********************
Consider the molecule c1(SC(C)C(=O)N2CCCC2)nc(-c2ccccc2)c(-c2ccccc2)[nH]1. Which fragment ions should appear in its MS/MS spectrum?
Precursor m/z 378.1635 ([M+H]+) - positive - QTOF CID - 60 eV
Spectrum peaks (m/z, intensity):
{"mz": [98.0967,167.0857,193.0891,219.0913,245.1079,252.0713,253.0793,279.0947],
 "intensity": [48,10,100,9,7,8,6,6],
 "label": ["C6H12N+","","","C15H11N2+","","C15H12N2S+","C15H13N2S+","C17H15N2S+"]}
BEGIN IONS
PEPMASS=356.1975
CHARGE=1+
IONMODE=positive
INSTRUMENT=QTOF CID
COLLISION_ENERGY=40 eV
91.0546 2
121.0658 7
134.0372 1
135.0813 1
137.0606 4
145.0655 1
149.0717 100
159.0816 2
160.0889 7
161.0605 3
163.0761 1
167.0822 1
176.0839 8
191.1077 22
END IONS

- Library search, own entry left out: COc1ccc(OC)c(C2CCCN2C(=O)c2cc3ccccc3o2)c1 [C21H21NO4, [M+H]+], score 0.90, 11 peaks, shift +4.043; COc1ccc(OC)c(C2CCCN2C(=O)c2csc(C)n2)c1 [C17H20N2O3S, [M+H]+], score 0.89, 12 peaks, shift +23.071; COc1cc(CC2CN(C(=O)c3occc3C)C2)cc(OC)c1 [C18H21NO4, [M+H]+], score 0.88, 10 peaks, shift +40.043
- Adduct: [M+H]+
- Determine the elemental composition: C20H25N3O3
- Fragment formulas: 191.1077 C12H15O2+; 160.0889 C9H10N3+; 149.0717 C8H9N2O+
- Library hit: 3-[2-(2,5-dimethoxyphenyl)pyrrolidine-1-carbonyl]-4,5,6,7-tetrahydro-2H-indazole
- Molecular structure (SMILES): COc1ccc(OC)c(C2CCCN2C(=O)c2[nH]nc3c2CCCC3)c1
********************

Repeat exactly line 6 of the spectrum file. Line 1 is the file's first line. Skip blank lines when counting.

 "label": ["C6H12N+","","","C15H11N2+","","C15H12N2S+","C15H13N2S+","C17H15N2S+"]}